Between 1997 and GAFCON 2008, the vision we articulated led to such things as the First Promise Movement, the Anglican Mission in America, ESA changing its name to Forward in Faith North America (to underscore our international vision and hope), the Common Cause Round Table, and the Anglican Communion Network. Our public profile, both nationally and internationally, was well known and trusted. 

In 2004, Bishop Keith Ackerman became FIFNA President, a position he would hold for 11 years. This era saw the removal of a majority of FIFNA members from TEC and the formation, with the support and encouragement of orthodox Primates and Provinces across the Anglican world, of the Anglican Church North America (ACNA). When constituted in 2009, the work that our members had done was quite evident, and we were given both ACNA membership as a Ministry Partner and the Missionary Diocese of All Saints. For some, it may have appeared that our working charter from 1989 was now fulfilled: those of our conviction had the assurance that there would never be women in the Episcopate, and our position was not only honored but also held by the vast majority of Bishops in the ACNA.  

However, Bishop Ackerman led us in the work that still remained and remains. First, his large vision for the catholicity of global Anglicanism led to the International Catholic Congress of Anglicans in Ft. Worth in 2015. Working along side Bishop Michael Nazir-Ali, they hosted this event, fashioned in the spirit of the great Anglo-Catholic Congresses in the early 20th Century. Primary financial support for this effort came from FIFNA. These two Bishops are currently working on appropriate follow-ups to that event. Also, he and others helped significantly in the development of the Constitutions and Canons of the ACNA and the 2019 BCP.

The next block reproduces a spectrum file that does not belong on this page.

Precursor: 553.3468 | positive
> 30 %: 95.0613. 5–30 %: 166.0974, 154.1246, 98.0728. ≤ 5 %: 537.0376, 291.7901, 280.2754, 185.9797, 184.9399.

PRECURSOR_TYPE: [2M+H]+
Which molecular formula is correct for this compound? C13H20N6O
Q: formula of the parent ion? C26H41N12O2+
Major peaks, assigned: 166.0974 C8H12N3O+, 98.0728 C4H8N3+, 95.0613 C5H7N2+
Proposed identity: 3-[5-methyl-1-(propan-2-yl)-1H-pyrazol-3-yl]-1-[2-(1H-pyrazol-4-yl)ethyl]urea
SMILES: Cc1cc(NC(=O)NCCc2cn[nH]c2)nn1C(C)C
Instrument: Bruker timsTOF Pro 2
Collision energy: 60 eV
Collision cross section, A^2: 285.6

During my presidency, we have seen the necessary contraction of our structure due to financial challenges. We were no longer able to have a paid staff. At the same time, our Lord has opened other doors for our ministry. We received a large bequest which has been set up to provide scholarships for seminarians and clergy education, and we have established a fund to be used for Lay Education. In many ways, one may say that our current focus in FIFNA is to continue to practice, teach and promote the fulness of our catholic heritage, both at home and globally. Most of our local work will be in the ACNA, but we serve all Anglicans regardless of jurisdiction. As Bishop Nazir-Ali taught at one of our Assemblies, Anglicanism and all separate identities within the Body of Christ are provisional!

I would like to close these reflections by thanking a few of the many with whom I have served on Council over these past 27 years. This list is not all-inclusive, but knowing that I am leaving some out, I want to at least identify a few of the fine people who have witnessed to me in particular ways. 

Among the laity, I have been particularly inspired by two former Presidents, a Treasurer, and a married couple. Pete Moriarty was President when I came on Council. As a fellow Southern Californian, his contribution was visible for me beyond Council and modeled lay leadership in many ways. Peter was succeeded by another fine layman, Walter Bruce. Like Pete, he was outspoken and courageous in his witness, and had strong international connections which were a great benefit. Sadly, his unexpected death prevented us from some of the forward movement we had anticipated.